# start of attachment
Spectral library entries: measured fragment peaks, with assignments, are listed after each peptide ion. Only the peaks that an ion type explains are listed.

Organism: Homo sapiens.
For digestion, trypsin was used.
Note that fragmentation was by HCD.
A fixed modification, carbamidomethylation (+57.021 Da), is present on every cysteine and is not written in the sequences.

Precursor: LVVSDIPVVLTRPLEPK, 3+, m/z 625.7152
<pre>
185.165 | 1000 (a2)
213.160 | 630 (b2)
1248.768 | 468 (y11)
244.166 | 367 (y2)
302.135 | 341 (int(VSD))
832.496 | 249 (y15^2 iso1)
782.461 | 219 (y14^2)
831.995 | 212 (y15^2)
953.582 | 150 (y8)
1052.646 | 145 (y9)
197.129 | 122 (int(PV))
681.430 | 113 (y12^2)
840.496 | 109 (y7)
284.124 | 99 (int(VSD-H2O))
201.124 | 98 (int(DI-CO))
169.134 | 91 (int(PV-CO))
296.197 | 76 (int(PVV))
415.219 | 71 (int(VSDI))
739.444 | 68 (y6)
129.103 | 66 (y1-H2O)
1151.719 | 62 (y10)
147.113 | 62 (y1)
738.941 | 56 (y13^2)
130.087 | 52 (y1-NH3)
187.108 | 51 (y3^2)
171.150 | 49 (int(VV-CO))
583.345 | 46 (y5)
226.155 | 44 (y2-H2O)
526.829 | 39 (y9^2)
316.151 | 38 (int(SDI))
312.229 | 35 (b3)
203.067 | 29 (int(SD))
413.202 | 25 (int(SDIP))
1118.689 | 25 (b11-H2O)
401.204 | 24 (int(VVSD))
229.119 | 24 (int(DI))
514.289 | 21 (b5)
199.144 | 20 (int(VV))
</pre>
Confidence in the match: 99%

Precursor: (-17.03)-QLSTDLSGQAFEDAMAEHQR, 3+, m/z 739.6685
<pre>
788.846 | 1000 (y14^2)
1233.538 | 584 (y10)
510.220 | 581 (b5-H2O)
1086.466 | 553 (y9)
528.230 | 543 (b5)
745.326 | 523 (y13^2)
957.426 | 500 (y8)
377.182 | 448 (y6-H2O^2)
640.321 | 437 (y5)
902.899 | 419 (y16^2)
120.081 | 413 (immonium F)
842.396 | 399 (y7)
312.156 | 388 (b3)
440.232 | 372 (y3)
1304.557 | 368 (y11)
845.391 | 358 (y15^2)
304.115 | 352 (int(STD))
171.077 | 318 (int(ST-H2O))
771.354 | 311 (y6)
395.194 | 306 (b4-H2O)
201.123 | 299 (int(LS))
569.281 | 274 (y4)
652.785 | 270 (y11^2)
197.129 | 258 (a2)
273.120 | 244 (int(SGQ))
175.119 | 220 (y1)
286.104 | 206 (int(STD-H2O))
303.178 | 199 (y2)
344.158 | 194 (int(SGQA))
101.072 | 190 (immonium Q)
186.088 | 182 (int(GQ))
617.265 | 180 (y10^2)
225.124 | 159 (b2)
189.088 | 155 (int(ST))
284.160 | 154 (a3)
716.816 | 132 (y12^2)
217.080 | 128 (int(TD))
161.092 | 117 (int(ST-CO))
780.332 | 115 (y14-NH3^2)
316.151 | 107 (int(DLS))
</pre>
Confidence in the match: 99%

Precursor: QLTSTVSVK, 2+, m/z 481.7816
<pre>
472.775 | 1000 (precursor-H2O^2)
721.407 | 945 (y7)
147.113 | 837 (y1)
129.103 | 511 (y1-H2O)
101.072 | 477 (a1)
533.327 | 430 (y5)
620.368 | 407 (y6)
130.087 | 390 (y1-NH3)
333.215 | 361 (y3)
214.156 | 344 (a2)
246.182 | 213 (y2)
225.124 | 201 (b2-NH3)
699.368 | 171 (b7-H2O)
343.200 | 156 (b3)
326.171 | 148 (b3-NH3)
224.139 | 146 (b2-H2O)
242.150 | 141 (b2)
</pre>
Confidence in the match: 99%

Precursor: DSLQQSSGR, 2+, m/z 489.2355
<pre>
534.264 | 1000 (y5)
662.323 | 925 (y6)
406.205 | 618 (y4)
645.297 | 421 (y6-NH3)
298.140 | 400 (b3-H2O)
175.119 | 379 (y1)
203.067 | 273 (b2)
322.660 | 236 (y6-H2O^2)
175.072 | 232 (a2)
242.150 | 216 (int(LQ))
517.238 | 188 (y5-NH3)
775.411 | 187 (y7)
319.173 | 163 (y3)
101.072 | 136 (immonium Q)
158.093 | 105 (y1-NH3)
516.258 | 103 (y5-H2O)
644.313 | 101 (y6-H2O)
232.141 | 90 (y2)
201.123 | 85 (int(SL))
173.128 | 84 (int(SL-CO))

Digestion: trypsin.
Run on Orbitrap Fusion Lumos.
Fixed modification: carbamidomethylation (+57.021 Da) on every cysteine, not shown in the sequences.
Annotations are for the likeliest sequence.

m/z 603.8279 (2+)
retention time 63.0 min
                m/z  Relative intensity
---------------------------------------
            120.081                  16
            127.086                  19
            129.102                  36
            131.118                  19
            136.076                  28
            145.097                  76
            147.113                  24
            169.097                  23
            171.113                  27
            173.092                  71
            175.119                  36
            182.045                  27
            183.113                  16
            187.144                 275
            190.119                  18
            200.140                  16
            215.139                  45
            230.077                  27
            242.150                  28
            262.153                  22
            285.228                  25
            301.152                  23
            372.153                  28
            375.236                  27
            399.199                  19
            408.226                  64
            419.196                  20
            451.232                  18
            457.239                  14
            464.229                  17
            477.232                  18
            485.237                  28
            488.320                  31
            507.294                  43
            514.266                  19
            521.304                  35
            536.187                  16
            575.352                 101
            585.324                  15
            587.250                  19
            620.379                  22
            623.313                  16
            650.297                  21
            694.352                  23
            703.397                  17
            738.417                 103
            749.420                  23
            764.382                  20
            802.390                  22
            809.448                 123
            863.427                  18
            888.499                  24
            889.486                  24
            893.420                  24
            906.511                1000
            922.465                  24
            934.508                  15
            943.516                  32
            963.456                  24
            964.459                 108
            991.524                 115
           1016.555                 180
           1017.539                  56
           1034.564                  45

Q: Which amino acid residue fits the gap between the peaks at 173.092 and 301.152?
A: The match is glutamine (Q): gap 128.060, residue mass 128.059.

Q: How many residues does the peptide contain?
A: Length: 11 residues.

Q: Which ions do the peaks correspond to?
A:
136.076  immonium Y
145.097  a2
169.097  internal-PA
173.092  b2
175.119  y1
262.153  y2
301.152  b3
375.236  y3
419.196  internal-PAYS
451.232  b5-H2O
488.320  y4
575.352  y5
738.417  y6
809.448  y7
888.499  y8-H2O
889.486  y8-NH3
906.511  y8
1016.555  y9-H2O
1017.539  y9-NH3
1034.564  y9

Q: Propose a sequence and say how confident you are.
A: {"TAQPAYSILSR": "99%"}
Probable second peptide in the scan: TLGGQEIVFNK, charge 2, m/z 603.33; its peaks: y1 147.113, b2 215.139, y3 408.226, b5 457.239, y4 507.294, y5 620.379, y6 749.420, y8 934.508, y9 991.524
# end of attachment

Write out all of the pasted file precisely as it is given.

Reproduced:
Spectral library entries: measured fragment peaks, with assignments, are listed after each peptide ion. Only the peaks that an ion type explains are listed.

Organism: Homo sapiens.
For digestion, trypsin was used.
Note that fragmentation was by HCD.
A fixed modification, carbamidomethylation (+57.021 Da), is present on every cysteine and is not written in the sequences.

Precursor: LVVSDIPVVLTRPLEPK, 3+, m/z 625.7152
<pre>
185.165 | 1000 (a2)
213.160 | 630 (b2)
1248.768 | 468 (y11)
244.166 | 367 (y2)
302.135 | 341 (int(VSD))
832.496 | 249 (y15^2 iso1)
782.461 | 219 (y14^2)
831.995 | 212 (y15^2)
953.582 | 150 (y8)
1052.646 | 145 (y9)
197.129 | 122 (int(PV))
681.430 | 113 (y12^2)
840.496 | 109 (y7)
284.124 | 99 (int(VSD-H2O))
201.124 | 98 (int(DI-CO))
169.134 | 91 (int(PV-CO))
296.197 | 76 (int(PVV))
415.219 | 71 (int(VSDI))
739.444 | 68 (y6)
129.103 | 66 (y1-H2O)
1151.719 | 62 (y10)
147.113 | 62 (y1)
738.941 | 56 (y13^2)
130.087 | 52 (y1-NH3)
187.108 | 51 (y3^2)
171.150 | 49 (int(VV-CO))
583.345 | 46 (y5)
226.155 | 44 (y2-H2O)
526.829 | 39 (y9^2)
316.151 | 38 (int(SDI))
312.229 | 35 (b3)
203.067 | 29 (int(SD))
413.202 | 25 (int(SDIP))
1118.689 | 25 (b11-H2O)
401.204 | 24 (int(VVSD))
229.119 | 24 (int(DI))
514.289 | 21 (b5)
199.144 | 20 (int(VV))
</pre>
Confidence in the match: 99%

Precursor: (-17.03)-QLSTDLSGQAFEDAMAEHQR, 3+, m/z 739.6685
<pre>
788.846 | 1000 (y14^2)
1233.538 | 584 (y10)
510.220 | 581 (b5-H2O)
1086.466 | 553 (y9)
528.230 | 543 (b5)
745.326 | 523 (y13^2)
957.426 | 500 (y8)
377.182 | 448 (y6-H2O^2)
640.321 | 437 (y5)
902.899 | 419 (y16^2)
120.081 | 413 (immonium F)
842.396 | 399 (y7)
312.156 | 388 (b3)
440.232 | 372 (y3)
1304.557 | 368 (y11)
845.391 | 358 (y15^2)
304.115 | 352 (int(STD))
171.077 | 318 (int(ST-H2O))
771.354 | 311 (y6)
395.194 | 306 (b4-H2O)
201.123 | 299 (int(LS))
569.281 | 274 (y4)
652.785 | 270 (y11^2)
197.129 | 258 (a2)
273.120 | 244 (int(SGQ))
175.119 | 220 (y1)
286.104 | 206 (int(STD-H2O))
303.178 | 199 (y2)
344.158 | 194 (int(SGQA))
101.072 | 190 (immonium Q)
186.088 | 182 (int(GQ))
617.265 | 180 (y10^2)
225.124 | 159 (b2)
189.088 | 155 (int(ST))
284.160 | 154 (a3)
716.816 | 132 (y12^2)
217.080 | 128 (int(TD))
161.092 | 117 (int(ST-CO))
780.332 | 115 (y14-NH3^2)
316.151 | 107 (int(DLS))
</pre>
Confidence in the match: 99%

Precursor: QLTSTVSVK, 2+, m/z 481.7816
<pre>
472.775 | 1000 (precursor-H2O^2)
721.407 | 945 (y7)
147.113 | 837 (y1)
129.103 | 511 (y1-H2O)
101.072 | 477 (a1)
533.327 | 430 (y5)
620.368 | 407 (y6)
130.087 | 390 (y1-NH3)
333.215 | 361 (y3)
214.156 | 344 (a2)
246.182 | 213 (y2)
225.124 | 201 (b2-NH3)
699.368 | 171 (b7-H2O)
343.200 | 156 (b3)
326.171 | 148 (b3-NH3)
224.139 | 146 (b2-H2O)
242.150 | 141 (b2)
</pre>
Confidence in the match: 99%

Precursor: DSLQQSSGR, 2+, m/z 489.2355
<pre>
534.264 | 1000 (y5)
662.323 | 925 (y6)
406.205 | 618 (y4)
645.297 | 421 (y6-NH3)
298.140 | 400 (b3-H2O)
175.119 | 379 (y1)
203.067 | 273 (b2)
322.660 | 236 (y6-H2O^2)
175.072 | 232 (a2)
242.150 | 216 (int(LQ))
517.238 | 188 (y5-NH3)
775.411 | 187 (y7)
319.173 | 163 (y3)
101.072 | 136 (immonium Q)
158.093 | 105 (y1-NH3)
516.258 | 103 (y5-H2O)
644.313 | 101 (y6-H2O)
232.141 | 90 (y2)
201.123 | 85 (int(SL))
173.128 | 84 (int(SL-CO))

Digestion: trypsin.
Run on Orbitrap Fusion Lumos.
Fixed modification: carbamidomethylation (+57.021 Da) on every cysteine, not shown in the sequences.
Annotations are for the likeliest sequence.

m/z 603.8279 (2+)
retention time 63.0 min
                m/z  Relative intensity
---------------------------------------
            120.081                  16
            127.086                  19
            129.102                  36
            131.118                  19
            136.076                  28
            145.097                  76
            147.113                  24
            169.097                  23
            171.113                  27
            173.092                  71
            175.119                  36
            182.045                  27
            183.113                  16
            187.144                 275
            190.119                  18
            200.140                  16
            215.139                  45
            230.077                  27
            242.150                  28
            262.153                  22
            285.228                  25
            301.152                  23
            372.153                  28
            375.236                  27
            399.199                  19
            408.226                  64
            419.196                  20
            451.232                  18
            457.239                  14
            464.229                  17
            477.232                  18
            485.237                  28
            488.320                  31
            507.294                  43
            514.266                  19
            521.304                  35
            536.187                  16
            575.352                 101
            585.324                  15
            587.250                  19
            620.379                  22
            623.313                  16
            650.297                  21
            694.352                  23
            703.397                  17
            738.417                 103
            749.420                  23
            764.382                  20
            802.390                  22
            809.448                 123
            863.427                  18
            888.499                  24
            889.486                  24
            893.420                  24
            906.511                1000
            922.465                  24
            934.508                  15
            943.516                  32
            963.456                  24
            964.459                 108
            991.524                 115
           1016.555                 180
           1017.539                  56
           1034.564                  45

Q: Which amino acid residue fits the gap between the peaks at 173.092 and 301.152?
A: The match is glutamine (Q): gap 128.060, residue mass 128.059.

Q: How many residues does the peptide contain?
A: Length: 11 residues.

Q: Which ions do the peaks correspond to?
A:
136.076  immonium Y
145.097  a2
169.097  internal-PA
173.092  b2
175.119  y1
262.153  y2
301.152  b3
375.236  y3
419.196  internal-PAYS
451.232  b5-H2O
488.320  y4
575.352  y5
738.417  y6
809.448  y7
888.499  y8-H2O
889.486  y8-NH3
906.511  y8
1016.555  y9-H2O
1017.539  y9-NH3
1034.564  y9

Q: Propose a sequence and say how confident you are.
A: {"TAQPAYSILSR": "99%"}
Probable second peptide in the scan: TLGGQEIVFNK, charge 2, m/z 603.33; its peaks: y1 147.113, b2 215.139, y3 408.226, b5 457.239, y4 507.294, y5 620.379, y6 749.420, y8 934.508, y9 991.524